Helping You Pinpoint the Cause 

If you’re losing hair, it’s best to work with a functional medicine provider to identify the root cause of the problem. Toxins, hormonal imbalance, malnutrition, blood sugar issues, or an autoimmune process are just a few of the possibilities that must be ruled out. Your doctor can order the right tests to figure out the reason for your hair loss. Then he or she can recommend potential remedies.

As a functional medicine provider, I’ve successfully used this approach in many patients. That’s why I invite you to reach out to me for a free 15-minute troubleshooting call to find out the best course of action for you. If after the call you come on board as a patient, I’ll suggest ways to balance hormones and address other causes of hair loss. We’ll work together to revitalize your health and get back your magnificent mane of hair at the same time.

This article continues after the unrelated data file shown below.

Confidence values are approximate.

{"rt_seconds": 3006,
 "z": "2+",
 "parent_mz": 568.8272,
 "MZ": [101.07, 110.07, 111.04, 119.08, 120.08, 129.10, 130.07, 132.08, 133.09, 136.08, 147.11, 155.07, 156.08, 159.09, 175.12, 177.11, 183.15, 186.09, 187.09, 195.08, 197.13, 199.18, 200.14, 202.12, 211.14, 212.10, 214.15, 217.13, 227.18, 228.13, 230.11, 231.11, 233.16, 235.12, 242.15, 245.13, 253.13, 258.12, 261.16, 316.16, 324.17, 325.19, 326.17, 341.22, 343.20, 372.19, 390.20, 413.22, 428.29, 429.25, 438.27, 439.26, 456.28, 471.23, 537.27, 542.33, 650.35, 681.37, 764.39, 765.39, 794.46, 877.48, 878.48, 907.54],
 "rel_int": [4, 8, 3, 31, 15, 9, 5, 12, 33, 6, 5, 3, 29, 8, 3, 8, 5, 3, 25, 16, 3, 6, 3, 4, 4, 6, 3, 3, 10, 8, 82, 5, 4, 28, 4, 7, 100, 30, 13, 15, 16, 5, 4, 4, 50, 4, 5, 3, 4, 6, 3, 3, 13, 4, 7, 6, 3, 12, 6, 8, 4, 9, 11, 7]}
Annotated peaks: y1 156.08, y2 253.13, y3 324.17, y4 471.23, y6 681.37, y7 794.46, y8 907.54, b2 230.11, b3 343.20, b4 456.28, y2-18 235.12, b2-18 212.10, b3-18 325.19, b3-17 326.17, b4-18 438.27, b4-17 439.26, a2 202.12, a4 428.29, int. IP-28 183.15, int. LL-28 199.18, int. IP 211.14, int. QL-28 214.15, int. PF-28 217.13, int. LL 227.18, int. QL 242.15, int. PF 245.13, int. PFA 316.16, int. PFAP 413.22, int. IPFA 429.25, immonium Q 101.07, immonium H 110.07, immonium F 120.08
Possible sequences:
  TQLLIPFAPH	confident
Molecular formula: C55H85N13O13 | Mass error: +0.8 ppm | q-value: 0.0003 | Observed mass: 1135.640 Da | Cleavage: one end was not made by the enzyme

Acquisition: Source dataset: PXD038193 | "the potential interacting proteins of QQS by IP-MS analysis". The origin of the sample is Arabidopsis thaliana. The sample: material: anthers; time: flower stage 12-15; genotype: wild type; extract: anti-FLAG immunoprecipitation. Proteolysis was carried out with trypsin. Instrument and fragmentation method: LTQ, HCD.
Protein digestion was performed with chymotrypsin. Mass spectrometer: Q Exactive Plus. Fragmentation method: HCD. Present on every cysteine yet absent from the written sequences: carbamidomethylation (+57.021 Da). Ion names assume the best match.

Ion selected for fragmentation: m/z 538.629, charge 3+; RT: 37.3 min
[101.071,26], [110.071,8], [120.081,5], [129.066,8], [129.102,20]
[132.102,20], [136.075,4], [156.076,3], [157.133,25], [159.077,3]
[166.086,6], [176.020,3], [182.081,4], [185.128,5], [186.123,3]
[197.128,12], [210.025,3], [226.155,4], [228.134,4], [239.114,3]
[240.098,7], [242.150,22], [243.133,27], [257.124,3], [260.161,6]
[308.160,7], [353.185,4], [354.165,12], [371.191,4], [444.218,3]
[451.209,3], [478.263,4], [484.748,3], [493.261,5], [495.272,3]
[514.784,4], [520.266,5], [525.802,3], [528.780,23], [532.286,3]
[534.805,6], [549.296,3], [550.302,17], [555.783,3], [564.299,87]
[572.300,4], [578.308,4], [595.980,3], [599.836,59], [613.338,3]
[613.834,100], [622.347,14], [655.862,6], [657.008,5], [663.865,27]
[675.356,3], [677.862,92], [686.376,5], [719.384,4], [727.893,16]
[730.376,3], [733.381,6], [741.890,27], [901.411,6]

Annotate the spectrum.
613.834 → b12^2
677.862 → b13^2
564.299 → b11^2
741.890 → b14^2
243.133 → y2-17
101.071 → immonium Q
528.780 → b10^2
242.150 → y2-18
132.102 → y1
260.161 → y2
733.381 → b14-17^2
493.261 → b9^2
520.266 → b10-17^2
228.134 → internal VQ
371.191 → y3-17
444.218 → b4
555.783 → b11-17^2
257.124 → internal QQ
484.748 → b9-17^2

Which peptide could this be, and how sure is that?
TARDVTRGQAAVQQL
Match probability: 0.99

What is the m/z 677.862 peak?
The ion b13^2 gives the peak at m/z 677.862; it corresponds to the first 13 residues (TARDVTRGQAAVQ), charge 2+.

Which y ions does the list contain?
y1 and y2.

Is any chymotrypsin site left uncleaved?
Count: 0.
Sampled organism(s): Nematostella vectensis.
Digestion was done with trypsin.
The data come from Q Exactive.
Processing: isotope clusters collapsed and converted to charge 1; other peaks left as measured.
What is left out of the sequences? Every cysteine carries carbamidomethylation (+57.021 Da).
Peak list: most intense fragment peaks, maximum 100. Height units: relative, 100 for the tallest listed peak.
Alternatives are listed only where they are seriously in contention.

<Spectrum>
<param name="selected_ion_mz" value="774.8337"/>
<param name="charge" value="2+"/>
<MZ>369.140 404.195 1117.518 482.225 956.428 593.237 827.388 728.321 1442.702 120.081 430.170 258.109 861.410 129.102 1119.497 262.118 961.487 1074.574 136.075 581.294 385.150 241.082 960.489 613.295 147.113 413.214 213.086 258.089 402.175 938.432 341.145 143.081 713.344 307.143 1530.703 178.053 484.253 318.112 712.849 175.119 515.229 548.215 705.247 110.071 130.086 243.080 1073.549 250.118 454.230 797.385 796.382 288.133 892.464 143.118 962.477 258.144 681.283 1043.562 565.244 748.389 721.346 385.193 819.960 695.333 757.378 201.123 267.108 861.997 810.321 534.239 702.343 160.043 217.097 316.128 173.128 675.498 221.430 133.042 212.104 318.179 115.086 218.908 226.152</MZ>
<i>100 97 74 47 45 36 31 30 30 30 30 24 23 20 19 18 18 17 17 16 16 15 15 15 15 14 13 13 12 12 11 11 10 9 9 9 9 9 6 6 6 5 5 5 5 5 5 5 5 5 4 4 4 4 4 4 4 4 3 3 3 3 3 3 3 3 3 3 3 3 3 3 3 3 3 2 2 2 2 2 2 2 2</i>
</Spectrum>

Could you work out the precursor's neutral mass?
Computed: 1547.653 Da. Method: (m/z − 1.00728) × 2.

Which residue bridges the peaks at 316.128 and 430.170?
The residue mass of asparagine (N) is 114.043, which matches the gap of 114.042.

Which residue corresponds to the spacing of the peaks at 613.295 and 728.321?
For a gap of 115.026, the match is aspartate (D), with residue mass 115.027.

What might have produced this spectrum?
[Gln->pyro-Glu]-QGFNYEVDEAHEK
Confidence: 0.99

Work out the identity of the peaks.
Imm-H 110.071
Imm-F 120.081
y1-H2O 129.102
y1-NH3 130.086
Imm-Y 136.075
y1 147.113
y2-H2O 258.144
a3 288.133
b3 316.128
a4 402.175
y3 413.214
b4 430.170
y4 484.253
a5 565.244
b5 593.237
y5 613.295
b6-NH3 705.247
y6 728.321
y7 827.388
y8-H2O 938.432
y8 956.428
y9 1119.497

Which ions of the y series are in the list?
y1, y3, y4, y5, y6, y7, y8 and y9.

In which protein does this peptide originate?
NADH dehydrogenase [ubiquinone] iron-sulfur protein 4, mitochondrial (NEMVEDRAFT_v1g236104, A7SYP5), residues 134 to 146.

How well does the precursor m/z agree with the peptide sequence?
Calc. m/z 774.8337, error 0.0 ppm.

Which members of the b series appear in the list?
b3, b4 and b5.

Pros and Cons of Hormone Replacement Therapy

Mood swings, hot flashes, nigh sweats, weight gain, loss of libido: these are just some of the most common “symptoms” of menopause. 

Is it any wonder most women dread this transition?

But what if there was a way to skirt menopauses negative side effects completely, and sail through this major change without sweating, screaming, or stress? According to some, the secret to making it through menopause is hormone replacement therapy (HRT). 

But is hormone replacement therapy right for you? Today, let’s talk what happens in the body on the hormonal and chemical level during perimenopuase and menopause, how hormone replacement can and can’t help, and options you have to support this transition even if you’re not interested in HRT.


Menopause vs. Perimenopause: What’s The Difference?

Menopause is defined as going 12 or more months without a menstrual cycle. Perimenopause is the time period - usually several years - leading up to menopause. It’s a transition period sometimes thought of as “puberty in reverse.”